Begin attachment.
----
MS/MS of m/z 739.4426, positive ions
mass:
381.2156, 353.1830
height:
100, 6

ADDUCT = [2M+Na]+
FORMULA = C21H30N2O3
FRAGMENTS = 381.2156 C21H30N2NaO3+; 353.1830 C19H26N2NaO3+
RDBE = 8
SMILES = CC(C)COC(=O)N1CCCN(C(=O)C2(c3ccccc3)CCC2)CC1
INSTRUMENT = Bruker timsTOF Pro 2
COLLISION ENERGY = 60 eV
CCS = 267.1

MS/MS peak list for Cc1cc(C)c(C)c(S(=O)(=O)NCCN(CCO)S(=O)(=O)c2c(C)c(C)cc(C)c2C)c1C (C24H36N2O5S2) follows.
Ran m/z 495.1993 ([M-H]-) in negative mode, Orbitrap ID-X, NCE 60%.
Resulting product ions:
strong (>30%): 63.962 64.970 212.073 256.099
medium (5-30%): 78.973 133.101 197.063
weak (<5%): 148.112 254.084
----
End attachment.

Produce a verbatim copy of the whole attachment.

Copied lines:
MS/MS of m/z 739.4426, positive ions
mass:
381.2156, 353.1830
height:
100, 6

ADDUCT = [2M+Na]+
FORMULA = C21H30N2O3
FRAGMENTS = 381.2156 C21H30N2NaO3+; 353.1830 C19H26N2NaO3+
RDBE = 8
SMILES = CC(C)COC(=O)N1CCCN(C(=O)C2(c3ccccc3)CCC2)CC1
INSTRUMENT = Bruker timsTOF Pro 2
COLLISION ENERGY = 60 eV
CCS = 267.1

MS/MS peak list for Cc1cc(C)c(C)c(S(=O)(=O)NCCN(CCO)S(=O)(=O)c2c(C)c(C)cc(C)c2C)c1C (C24H36N2O5S2) follows.
Ran m/z 495.1993 ([M-H]-) in negative mode, Orbitrap ID-X, NCE 60%.
Resulting product ions:
strong (>30%): 63.962 64.970 212.073 256.099
medium (5-30%): 78.973 133.101 197.063
weak (<5%): 148.112 254.084